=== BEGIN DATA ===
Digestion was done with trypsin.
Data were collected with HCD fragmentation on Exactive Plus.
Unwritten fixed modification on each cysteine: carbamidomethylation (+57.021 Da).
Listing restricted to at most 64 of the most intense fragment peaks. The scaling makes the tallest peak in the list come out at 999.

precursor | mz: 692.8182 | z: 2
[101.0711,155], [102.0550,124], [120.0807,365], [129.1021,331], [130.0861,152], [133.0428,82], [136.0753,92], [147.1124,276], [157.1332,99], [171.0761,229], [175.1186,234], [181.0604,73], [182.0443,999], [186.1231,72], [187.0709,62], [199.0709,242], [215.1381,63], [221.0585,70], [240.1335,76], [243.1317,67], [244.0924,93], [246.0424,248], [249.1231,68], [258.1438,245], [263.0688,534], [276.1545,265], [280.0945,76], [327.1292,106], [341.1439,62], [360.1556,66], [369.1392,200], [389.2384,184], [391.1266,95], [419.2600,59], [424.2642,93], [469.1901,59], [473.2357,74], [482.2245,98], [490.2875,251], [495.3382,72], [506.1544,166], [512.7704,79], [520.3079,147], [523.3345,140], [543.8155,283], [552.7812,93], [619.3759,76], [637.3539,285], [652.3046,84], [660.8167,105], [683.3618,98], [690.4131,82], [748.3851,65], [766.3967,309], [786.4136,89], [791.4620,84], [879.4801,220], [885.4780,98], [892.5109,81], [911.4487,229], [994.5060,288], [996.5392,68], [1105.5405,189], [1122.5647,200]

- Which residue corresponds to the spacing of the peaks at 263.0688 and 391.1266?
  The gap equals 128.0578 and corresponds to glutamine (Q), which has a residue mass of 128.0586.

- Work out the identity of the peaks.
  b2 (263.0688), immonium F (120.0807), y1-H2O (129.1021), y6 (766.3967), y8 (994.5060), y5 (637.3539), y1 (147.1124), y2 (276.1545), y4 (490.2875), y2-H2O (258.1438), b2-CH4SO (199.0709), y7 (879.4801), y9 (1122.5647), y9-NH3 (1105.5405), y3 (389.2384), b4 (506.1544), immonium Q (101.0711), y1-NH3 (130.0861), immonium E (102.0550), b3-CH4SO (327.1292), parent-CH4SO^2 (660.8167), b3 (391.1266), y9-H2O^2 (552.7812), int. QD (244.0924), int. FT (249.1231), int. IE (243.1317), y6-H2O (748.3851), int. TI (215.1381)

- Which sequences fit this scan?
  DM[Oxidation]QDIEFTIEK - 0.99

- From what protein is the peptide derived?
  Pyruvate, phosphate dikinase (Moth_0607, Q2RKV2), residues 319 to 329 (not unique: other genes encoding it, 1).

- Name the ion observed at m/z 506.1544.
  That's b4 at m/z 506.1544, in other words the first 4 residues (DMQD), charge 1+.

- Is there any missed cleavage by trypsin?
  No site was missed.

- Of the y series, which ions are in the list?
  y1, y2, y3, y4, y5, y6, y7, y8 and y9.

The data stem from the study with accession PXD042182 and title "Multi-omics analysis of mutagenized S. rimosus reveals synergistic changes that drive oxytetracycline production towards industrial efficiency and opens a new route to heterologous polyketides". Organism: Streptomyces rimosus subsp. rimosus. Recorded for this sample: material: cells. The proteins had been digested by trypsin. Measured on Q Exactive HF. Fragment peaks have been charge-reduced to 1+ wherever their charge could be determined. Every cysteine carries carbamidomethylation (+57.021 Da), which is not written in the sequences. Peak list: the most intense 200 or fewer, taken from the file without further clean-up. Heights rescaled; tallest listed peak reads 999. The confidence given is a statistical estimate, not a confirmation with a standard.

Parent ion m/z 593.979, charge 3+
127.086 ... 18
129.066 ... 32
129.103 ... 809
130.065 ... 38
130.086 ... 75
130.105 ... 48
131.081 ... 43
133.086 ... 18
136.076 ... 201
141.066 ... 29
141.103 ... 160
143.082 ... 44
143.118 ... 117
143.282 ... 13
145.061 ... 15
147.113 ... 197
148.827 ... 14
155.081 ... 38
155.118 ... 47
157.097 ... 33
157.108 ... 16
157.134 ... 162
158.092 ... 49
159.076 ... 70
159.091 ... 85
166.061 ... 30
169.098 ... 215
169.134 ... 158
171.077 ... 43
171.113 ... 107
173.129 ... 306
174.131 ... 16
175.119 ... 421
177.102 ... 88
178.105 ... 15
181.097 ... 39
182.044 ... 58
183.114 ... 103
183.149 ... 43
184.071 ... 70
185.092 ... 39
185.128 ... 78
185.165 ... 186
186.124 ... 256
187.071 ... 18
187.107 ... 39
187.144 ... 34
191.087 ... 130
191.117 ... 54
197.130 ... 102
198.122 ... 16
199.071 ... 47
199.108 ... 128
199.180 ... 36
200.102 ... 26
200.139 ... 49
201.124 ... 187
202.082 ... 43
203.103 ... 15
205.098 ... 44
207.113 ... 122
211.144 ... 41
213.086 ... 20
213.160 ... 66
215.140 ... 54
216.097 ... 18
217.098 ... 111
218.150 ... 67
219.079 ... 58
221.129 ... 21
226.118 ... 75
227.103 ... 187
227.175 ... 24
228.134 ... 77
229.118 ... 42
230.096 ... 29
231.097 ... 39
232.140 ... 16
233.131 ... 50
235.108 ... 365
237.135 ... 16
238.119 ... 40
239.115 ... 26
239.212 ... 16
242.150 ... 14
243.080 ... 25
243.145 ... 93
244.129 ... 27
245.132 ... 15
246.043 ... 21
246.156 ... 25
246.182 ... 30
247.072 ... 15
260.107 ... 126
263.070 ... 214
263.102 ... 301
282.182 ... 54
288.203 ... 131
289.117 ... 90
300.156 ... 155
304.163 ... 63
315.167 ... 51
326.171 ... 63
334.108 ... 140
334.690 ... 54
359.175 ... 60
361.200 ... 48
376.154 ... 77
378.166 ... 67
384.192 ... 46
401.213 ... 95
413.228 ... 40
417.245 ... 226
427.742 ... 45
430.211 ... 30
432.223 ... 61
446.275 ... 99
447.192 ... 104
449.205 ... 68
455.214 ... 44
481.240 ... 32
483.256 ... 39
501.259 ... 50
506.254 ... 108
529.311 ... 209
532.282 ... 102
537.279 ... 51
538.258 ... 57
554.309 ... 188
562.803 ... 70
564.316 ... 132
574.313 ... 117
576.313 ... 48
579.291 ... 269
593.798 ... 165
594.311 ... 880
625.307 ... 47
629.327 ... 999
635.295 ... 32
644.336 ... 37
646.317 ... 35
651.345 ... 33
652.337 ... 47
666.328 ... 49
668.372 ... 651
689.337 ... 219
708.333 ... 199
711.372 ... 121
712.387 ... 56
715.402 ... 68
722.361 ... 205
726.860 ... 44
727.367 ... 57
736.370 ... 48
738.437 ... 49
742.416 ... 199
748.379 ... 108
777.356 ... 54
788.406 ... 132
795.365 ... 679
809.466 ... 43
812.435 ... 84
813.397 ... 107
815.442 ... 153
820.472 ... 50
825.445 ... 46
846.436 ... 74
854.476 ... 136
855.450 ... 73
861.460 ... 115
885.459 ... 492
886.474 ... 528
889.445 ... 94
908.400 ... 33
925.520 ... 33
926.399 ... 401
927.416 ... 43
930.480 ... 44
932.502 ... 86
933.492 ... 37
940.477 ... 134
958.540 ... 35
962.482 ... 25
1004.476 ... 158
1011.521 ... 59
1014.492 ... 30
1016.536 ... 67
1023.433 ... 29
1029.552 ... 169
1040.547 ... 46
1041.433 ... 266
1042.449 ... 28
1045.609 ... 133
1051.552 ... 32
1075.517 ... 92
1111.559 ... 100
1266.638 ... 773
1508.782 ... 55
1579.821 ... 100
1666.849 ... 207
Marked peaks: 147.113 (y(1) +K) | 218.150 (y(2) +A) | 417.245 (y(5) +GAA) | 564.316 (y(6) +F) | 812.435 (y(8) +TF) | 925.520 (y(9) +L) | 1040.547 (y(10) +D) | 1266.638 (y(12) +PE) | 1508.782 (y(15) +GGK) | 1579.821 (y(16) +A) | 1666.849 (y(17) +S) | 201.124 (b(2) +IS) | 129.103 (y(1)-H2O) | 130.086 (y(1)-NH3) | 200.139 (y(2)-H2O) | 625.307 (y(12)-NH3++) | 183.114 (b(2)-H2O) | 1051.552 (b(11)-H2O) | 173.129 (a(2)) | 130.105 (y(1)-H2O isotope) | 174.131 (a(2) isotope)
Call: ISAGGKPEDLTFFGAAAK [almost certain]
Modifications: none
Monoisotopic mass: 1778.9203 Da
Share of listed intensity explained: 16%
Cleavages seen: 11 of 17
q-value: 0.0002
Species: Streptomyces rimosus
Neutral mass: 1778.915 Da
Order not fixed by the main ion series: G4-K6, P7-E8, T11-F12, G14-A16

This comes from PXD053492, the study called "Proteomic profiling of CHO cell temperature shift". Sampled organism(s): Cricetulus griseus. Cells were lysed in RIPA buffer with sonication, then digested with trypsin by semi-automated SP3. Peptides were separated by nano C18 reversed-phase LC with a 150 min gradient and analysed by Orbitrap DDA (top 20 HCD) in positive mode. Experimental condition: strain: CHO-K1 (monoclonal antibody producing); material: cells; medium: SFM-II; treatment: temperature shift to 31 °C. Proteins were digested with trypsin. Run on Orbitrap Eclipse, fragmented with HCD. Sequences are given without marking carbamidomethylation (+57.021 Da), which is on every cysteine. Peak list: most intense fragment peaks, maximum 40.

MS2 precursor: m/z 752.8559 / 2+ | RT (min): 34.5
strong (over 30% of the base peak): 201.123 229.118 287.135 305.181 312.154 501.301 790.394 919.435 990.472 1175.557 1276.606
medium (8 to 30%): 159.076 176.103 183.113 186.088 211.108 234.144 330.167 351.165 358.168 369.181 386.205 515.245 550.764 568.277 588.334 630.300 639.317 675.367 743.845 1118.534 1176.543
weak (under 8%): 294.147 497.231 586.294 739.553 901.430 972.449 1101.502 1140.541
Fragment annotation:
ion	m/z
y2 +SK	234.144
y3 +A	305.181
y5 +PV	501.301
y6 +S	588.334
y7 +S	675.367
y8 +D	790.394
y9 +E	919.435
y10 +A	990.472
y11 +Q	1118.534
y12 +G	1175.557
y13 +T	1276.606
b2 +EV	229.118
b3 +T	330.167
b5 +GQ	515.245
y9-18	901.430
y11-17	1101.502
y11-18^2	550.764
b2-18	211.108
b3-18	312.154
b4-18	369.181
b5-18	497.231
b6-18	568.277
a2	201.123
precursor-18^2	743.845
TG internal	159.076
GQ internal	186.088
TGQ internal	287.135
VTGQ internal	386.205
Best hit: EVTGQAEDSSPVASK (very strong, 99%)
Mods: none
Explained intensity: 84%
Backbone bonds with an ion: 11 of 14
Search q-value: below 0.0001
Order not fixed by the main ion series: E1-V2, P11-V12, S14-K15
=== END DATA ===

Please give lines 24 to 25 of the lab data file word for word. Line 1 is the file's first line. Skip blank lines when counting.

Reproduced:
129.066 ... 32
129.103 ... 809